Sometimes the squamous cells and glandular cells in the cervix start to change. They no longer appear normal when they are examined under a microscope.
These early cervical cell changes may be pre-cancerous. This means there is an area of abnormal tissue (a lesion) that is not cancer, but may lead to cancer. Only some people with pre-cancerous changes of the cervix will develop cervical cancer.
Pre-cancerous cervical cell changes are caused by certain types of the human papillomavirus (HPV). These cervical cell changes don’t have symptoms but can be found during a routine cervical screening test.
There are two main types of cervical cell changes:
- abnormal squamous cells
- abnormal glandular cells.
Abnormal squamous cells
These are called squamous intraepithelial lesions (SIL). They can be classified as either low grade (LSIL) or high grade (HSIL). SIL used to be called cervical intraepithelial neoplasia (CIN), which was graded according to how deep the abnormal cells were within the surface of the cervix:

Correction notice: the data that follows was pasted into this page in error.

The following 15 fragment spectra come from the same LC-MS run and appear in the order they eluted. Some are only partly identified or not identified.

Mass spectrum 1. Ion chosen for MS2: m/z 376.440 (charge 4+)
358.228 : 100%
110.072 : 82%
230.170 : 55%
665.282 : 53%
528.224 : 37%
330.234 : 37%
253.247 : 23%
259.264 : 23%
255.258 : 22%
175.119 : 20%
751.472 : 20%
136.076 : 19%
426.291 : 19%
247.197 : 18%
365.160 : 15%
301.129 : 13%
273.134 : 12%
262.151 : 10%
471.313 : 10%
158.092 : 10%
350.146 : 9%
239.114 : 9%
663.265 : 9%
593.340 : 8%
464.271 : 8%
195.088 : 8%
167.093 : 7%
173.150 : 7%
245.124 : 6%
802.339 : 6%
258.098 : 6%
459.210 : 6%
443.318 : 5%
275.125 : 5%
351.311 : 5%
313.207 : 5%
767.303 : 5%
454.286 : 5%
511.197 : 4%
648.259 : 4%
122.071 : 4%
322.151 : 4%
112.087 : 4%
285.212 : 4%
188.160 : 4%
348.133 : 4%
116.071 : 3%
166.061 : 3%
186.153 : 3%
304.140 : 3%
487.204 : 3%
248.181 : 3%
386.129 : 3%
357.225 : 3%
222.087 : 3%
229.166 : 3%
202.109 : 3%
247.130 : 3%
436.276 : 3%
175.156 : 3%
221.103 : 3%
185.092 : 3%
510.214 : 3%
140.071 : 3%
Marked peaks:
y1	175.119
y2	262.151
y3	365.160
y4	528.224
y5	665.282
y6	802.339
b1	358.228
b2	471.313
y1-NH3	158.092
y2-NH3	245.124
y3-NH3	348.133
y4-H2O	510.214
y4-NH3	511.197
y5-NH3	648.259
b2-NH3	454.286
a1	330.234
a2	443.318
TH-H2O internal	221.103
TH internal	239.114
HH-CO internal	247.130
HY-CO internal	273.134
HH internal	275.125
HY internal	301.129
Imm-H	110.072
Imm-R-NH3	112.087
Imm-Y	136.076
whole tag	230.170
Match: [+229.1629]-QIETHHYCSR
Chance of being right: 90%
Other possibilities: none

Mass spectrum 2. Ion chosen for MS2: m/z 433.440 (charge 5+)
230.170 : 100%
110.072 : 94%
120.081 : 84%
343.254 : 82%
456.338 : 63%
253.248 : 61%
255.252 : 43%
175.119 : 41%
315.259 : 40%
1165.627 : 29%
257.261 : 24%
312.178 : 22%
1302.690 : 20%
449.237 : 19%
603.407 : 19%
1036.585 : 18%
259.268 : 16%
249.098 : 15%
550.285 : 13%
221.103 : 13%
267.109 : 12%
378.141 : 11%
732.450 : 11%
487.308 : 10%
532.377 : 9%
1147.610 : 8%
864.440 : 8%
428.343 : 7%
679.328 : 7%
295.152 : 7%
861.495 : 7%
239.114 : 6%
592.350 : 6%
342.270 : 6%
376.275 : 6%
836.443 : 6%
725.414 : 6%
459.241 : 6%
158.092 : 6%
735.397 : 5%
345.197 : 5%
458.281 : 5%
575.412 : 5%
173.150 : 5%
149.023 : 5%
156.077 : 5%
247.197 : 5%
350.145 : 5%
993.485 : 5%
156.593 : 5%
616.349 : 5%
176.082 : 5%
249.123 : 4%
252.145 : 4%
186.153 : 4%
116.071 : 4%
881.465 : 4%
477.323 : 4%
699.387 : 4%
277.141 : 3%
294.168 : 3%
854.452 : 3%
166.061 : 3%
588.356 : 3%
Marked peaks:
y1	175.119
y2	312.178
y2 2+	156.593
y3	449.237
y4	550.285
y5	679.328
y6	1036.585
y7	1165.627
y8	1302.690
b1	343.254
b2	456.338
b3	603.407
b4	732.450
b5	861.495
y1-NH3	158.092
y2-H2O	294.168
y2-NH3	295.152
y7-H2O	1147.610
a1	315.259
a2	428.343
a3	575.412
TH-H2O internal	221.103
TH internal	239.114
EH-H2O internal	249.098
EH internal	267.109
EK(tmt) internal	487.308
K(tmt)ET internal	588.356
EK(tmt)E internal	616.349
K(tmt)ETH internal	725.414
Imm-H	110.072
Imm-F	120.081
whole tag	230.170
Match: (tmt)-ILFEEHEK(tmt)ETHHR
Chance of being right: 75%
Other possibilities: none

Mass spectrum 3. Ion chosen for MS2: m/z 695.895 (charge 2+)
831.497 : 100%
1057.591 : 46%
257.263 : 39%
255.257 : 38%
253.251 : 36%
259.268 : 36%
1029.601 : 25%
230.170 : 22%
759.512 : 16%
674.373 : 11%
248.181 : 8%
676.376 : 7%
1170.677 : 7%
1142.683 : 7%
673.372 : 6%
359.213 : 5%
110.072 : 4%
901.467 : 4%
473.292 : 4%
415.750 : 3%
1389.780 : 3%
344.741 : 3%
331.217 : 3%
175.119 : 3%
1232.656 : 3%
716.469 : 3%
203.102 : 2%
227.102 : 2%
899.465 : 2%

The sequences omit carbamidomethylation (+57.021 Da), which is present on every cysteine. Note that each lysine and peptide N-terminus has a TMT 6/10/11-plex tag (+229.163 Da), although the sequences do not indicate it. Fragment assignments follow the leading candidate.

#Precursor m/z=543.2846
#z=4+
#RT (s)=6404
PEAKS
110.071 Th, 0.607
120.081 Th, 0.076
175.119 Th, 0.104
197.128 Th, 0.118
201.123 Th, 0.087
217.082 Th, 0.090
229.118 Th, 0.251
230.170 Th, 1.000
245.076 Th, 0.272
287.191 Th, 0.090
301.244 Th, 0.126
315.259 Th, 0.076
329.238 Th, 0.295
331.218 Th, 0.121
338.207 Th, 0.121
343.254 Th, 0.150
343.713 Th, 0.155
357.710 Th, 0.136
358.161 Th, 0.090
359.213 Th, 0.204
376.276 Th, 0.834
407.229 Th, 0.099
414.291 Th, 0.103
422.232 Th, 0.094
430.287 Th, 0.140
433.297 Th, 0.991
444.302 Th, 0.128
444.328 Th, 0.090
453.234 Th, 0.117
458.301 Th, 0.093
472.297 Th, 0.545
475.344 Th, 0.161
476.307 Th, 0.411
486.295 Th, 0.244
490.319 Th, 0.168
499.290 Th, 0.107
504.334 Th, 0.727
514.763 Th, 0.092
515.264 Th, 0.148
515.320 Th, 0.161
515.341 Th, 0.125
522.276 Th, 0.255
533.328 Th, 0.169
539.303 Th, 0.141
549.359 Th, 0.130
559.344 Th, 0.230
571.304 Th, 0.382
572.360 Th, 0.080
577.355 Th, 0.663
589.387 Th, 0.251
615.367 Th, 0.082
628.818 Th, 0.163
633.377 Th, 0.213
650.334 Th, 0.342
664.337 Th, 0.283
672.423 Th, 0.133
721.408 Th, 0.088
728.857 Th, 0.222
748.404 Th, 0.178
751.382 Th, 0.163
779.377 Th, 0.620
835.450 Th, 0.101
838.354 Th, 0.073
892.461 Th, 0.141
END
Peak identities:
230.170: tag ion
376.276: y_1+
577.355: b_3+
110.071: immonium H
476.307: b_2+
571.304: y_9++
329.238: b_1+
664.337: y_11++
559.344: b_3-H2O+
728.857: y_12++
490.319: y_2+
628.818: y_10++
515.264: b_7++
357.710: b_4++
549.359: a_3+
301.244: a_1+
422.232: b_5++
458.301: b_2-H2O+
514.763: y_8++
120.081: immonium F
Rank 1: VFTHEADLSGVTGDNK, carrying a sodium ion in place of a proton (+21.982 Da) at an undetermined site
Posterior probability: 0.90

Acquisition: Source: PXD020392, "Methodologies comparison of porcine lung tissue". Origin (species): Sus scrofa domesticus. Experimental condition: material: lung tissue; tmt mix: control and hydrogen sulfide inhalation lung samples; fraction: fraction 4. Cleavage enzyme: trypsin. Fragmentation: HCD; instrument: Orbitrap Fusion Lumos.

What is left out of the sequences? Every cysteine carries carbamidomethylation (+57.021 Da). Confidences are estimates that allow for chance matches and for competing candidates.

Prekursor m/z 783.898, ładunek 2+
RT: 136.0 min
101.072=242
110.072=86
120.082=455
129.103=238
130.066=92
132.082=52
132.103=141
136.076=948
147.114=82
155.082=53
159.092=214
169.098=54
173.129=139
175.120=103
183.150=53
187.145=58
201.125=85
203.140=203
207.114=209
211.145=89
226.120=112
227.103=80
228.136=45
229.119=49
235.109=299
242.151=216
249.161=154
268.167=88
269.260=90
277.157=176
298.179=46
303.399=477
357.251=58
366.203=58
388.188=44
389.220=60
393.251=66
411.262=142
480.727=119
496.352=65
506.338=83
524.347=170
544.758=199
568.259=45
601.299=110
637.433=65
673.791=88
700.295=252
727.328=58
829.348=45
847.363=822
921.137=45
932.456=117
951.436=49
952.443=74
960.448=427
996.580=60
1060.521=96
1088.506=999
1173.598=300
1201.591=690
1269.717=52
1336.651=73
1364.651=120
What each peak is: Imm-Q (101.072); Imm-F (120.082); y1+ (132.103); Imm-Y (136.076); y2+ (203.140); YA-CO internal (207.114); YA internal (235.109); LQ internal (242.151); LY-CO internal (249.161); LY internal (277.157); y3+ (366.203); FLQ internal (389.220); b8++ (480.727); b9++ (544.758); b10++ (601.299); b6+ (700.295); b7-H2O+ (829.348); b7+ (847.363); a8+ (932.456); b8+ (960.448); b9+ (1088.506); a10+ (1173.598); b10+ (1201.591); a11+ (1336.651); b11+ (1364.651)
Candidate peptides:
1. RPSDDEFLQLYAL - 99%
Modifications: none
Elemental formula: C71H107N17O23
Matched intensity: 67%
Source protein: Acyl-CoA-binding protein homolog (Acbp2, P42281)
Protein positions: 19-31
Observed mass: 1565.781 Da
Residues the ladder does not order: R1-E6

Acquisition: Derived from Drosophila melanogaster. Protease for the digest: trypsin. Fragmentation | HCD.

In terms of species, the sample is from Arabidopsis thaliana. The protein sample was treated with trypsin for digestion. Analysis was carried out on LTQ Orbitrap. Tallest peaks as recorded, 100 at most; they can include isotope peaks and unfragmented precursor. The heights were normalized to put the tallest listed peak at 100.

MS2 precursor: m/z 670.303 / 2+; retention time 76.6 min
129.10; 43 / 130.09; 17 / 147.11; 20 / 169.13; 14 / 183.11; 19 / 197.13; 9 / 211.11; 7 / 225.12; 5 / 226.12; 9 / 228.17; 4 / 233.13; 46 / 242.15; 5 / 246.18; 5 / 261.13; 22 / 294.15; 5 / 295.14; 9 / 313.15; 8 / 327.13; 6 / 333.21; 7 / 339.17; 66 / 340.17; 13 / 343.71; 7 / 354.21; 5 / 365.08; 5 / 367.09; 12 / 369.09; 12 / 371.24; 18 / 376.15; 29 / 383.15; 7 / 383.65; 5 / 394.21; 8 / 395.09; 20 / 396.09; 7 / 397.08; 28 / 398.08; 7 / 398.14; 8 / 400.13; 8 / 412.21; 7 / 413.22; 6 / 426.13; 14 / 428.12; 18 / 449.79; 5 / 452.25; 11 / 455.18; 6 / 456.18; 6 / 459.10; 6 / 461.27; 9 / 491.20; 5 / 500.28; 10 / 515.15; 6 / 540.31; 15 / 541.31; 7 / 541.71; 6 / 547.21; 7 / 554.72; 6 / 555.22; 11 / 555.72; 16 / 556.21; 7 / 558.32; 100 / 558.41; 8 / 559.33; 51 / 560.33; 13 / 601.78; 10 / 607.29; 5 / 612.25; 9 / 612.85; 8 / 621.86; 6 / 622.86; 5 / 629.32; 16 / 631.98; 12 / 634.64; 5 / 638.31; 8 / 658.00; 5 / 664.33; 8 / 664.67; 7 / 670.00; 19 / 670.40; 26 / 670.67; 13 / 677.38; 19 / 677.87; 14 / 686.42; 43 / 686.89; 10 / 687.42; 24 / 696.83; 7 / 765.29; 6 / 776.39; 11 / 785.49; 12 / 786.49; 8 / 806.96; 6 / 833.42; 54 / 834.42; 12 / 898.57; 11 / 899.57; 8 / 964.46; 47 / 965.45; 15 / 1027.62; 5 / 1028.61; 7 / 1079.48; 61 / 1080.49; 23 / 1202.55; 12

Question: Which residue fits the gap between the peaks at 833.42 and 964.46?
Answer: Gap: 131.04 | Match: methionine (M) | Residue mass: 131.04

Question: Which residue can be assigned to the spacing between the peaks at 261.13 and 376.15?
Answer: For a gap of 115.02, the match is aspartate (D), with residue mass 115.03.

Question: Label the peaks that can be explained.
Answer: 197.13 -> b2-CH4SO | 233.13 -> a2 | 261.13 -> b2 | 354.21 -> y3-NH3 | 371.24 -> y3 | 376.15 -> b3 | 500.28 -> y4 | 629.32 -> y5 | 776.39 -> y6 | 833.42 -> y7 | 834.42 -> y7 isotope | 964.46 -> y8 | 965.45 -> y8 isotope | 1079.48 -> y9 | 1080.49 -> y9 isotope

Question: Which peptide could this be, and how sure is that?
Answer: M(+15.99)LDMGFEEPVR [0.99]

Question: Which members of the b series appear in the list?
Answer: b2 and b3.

- LSIL, previously graded as CIN 1, usually disappear without treatment
- HSIL, previously graded as CIN 2 or 3, are pre-cancerous. High-grade abnormalities have the potential to develop into early cervical cancer over ten to fifteen years if they are not found and treated. They can often be treated without affecting fertility.
Abnormal glandular cells
These are called adenocarcinoma in situ. They will need treatment to reduce the chance they develop into adenocarcinoma. Anyone with abnormal glandular cells in the cervix should be referred to a gynaecologist for a colposcopy.
Treating pre-cancerous cervical cell changes will prevent them developing into cervical cancer.
There are several risk factors for cervical cancer.
Smoking and passive smoking
Chemicals in tobacco can damage the cells of the cervix, making cancer more likely to develop in people with a cervix who also have a human papillomavirus (HPV) infection.
Long-term use of oral contraceptive (the pill)